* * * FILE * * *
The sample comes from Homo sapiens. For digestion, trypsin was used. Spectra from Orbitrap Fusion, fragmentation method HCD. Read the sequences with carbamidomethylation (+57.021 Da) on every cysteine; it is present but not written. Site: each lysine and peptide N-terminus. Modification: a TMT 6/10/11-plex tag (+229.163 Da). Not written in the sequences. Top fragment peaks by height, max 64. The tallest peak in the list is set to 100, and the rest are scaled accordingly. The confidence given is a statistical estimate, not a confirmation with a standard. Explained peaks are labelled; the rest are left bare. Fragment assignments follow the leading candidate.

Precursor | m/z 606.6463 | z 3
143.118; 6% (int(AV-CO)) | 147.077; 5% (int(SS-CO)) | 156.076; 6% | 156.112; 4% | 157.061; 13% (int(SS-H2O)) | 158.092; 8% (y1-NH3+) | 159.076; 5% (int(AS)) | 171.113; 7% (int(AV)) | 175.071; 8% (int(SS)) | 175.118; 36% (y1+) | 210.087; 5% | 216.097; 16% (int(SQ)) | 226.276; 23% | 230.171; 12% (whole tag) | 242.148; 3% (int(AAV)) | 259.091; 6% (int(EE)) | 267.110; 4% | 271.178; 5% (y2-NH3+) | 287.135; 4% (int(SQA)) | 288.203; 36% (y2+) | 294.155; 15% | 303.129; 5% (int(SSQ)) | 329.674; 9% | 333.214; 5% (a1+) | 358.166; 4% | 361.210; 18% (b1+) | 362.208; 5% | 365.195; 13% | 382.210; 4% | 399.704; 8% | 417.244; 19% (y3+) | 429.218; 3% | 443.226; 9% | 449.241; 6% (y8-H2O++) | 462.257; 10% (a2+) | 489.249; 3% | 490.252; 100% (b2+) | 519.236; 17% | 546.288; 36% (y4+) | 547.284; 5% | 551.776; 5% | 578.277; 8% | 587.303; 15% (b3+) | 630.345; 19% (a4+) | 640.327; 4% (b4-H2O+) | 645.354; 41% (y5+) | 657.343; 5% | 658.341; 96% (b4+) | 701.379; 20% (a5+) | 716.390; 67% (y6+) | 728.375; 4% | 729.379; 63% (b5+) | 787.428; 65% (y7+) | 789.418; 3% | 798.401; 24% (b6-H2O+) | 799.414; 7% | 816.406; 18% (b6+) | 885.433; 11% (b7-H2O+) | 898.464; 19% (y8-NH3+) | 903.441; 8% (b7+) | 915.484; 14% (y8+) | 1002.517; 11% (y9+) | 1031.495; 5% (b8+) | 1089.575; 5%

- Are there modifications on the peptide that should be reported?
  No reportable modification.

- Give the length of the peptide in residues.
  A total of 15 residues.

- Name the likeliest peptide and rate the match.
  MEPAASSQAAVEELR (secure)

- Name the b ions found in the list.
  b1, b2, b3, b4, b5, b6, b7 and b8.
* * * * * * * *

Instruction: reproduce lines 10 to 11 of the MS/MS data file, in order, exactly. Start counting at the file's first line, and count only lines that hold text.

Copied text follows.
- Name the b ions found in the list.
  b1, b2, b3, b4, b5, b6, b7 and b8.